A Medicare Set Aside Trust (MSAT) is a formal trust agreement administered by a corporate trustee typically paired with a professional Medicare Set Aside administrator. With an MSAT, you get a trustee that has a fiduciary duty paired with a set aside administrator who can handle the intricacies of managing set aside funds and reporting to CMS. If the trustee or administrator can no longer perform their duties, a new trustee or administrator may be appointed but the fiduciary obligations and creditor protections of the trust remain. Trusts are covered by state trust and fiduciary laws. Typically custodians don’t need any type of licensure whereas trust companies or banks do, which is another layer of protection for the injury victim’s funds.
Since set-asides are difficult to self-administer and the many drawbacks to custodial arrangements for professional administration, Settlement Solutions Medicare Set-Aside Pooled Trust (SSMSAPT) was created a low cost simple solution for administration. Most Medicare set aside administrators offer custodial arrangements which put a client’s money at risk in the event of insolvency of the administrator. SSMSAPT is different since it is a trust arrangement that creates a fiduciary duty on the part of the trustee of the trust. This means it can go in perpetuity even in the event the trustee can no longer serve as a new one is appointed. Also, the SSMSAPT gives the trust beneficiary an experienced set-aside administrator who can adjudicate bills and manage the intricacies of reporting to Medicare.
There are some things that are important to recognize about set asides in general. First, the monies belong to the injury victim not Medicare. This means at death the unused funds go to the injury victim’s beneficiaries (assuming the custodial agreement or trust provide for this). When the injury victim dies, the set aside should be left “open” for 15-27 months since Medicare providers have a long period to bill for services rendered and there may be bills the set aside must pay. Second, the interest earned on the monies in the set aside are taxable but the set aside funds can be used to pay taxes. The interest is retained in the set aside and can’t be withdrawn. Third, if a settlement involves someone incompetent to handle their own affairs then obviously a professional administrator must be used. Fourth, if an injury victim is eligible for both Medicaid and Medicare then the set aside should be inside of a special needs trust to preserve all available benefits and professional administrator is necessary. Lastly, to date there are no “Medicare Set Aside police” monitoring set asides but if it is improperly administered then that can lead to a loss of coverage for injury related Medicare covered services. In the event of improper expenditures, the injury victim would have to replenish the set aside and exhaust those funds properly before getting Medicare coverage again for injury related care. Accordingly, it is vitally important to make sure the set aside is properly administered. Given the government’s increased efforts to enforce the Medicare Secondary Payer Act a la mandatory insurer reporting, CMS has more information than ever to make sure of proper enforcement.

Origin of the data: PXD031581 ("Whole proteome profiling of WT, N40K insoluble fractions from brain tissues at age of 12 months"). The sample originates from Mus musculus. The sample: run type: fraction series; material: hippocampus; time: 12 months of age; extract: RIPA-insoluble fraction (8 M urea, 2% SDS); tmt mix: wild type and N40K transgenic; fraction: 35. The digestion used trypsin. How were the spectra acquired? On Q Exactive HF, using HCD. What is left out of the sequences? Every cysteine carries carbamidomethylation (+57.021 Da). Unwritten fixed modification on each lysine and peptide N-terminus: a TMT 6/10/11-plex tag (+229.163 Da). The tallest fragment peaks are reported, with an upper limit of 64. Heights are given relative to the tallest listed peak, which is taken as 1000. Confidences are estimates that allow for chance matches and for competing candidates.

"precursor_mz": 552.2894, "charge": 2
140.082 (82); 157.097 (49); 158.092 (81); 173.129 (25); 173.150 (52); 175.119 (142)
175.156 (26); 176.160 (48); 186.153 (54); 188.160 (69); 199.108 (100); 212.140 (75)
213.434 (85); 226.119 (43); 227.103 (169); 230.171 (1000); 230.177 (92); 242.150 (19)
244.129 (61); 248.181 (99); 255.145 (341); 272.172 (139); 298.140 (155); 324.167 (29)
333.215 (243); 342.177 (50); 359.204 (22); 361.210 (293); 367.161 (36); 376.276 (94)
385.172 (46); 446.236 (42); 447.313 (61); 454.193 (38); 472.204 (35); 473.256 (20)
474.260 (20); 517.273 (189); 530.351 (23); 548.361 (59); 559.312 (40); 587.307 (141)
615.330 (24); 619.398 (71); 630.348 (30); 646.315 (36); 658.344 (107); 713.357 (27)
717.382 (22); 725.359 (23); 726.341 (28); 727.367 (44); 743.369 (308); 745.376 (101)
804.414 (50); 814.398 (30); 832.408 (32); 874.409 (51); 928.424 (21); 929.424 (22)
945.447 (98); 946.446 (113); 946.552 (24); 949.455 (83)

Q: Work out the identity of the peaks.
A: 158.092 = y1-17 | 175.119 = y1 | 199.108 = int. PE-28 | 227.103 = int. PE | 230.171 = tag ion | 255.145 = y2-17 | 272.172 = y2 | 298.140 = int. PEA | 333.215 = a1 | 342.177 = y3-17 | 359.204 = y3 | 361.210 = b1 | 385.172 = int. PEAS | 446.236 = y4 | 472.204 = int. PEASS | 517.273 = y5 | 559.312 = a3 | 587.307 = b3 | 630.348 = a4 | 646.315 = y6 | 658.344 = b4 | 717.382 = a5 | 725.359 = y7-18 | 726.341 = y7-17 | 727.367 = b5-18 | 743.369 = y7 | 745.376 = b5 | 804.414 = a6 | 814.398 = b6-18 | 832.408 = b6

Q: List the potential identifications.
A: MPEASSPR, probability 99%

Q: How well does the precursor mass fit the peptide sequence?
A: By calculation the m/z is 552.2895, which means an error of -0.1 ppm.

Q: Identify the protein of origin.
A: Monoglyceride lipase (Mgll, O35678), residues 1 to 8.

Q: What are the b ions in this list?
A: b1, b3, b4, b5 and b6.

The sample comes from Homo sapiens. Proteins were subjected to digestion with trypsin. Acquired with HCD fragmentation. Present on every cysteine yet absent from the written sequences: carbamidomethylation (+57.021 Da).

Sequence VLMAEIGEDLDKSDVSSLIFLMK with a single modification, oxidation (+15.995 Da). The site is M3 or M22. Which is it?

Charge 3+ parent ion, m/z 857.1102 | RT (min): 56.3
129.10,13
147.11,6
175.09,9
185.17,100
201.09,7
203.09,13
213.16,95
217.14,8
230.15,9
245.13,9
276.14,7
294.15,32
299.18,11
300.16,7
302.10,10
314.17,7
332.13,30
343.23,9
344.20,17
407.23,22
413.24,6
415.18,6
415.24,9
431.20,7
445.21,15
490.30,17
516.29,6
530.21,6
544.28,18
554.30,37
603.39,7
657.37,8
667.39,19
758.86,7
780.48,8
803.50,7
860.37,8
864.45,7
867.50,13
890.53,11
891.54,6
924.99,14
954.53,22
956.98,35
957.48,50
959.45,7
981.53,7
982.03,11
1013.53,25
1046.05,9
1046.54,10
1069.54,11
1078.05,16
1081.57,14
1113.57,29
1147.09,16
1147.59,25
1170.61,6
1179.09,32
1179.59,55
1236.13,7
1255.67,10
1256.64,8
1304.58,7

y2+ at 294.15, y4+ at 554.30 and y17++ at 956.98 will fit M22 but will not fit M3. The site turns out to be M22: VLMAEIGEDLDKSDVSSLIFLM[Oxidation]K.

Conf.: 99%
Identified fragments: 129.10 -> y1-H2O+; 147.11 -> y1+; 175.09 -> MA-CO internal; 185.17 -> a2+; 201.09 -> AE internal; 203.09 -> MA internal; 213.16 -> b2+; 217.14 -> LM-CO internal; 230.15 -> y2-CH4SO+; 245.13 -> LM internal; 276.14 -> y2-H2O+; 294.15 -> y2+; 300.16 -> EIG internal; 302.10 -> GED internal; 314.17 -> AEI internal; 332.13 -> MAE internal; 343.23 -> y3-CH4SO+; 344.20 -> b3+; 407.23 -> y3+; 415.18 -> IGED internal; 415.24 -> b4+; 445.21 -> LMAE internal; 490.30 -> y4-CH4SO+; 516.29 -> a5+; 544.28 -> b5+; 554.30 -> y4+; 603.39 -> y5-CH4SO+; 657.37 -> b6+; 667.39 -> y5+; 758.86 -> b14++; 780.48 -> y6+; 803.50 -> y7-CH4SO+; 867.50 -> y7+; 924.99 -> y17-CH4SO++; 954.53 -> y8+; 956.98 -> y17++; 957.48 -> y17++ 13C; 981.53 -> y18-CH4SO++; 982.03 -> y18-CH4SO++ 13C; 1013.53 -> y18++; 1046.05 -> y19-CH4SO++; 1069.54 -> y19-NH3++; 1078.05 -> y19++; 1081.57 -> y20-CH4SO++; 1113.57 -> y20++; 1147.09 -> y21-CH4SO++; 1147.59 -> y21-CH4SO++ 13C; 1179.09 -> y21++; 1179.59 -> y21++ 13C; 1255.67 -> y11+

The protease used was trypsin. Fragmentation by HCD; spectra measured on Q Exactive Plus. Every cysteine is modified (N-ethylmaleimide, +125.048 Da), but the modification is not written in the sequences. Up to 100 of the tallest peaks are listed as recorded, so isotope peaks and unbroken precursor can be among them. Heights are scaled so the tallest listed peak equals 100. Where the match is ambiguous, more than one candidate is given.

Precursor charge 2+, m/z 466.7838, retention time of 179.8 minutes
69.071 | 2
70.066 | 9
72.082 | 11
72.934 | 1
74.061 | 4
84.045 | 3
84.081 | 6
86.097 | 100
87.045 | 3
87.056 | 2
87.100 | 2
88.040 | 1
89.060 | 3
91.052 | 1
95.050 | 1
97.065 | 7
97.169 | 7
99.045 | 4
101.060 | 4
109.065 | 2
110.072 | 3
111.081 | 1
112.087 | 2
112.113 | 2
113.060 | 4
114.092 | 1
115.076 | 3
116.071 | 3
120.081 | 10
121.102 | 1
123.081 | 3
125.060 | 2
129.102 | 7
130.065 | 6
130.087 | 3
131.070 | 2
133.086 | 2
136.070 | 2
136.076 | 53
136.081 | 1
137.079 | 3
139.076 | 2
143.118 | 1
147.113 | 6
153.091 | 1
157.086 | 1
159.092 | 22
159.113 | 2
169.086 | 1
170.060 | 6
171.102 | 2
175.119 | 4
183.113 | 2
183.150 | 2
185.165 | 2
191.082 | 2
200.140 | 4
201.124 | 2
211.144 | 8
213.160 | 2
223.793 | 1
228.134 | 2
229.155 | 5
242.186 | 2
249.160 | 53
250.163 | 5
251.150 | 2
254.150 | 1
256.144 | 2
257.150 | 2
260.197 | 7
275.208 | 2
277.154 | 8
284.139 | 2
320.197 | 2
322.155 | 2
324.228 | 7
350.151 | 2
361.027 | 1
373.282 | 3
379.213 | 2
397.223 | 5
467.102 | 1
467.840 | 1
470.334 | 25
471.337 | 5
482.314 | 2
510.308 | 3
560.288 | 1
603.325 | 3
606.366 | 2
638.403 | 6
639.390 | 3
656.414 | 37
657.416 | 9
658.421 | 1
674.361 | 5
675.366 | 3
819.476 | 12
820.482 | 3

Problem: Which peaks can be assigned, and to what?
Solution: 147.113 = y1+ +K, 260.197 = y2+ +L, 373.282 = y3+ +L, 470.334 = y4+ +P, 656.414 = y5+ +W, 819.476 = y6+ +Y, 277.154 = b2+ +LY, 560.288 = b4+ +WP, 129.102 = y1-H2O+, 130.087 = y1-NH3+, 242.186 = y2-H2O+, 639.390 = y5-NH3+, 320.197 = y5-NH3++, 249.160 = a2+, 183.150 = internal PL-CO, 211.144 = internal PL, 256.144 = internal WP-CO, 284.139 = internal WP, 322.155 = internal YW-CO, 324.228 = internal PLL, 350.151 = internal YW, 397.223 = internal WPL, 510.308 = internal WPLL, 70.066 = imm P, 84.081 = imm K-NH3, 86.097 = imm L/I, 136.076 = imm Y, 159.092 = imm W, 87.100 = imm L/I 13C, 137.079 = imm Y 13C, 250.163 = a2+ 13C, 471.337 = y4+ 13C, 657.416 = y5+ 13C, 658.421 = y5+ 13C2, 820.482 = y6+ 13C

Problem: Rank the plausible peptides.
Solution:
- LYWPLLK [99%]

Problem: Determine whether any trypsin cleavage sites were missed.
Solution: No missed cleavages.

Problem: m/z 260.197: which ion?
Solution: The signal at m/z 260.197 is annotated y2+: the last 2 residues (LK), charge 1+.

To learn more about pooled set-aside trusts and other pooled trust solutions for personal injury settlements, visit www.pooledtrustservices.com.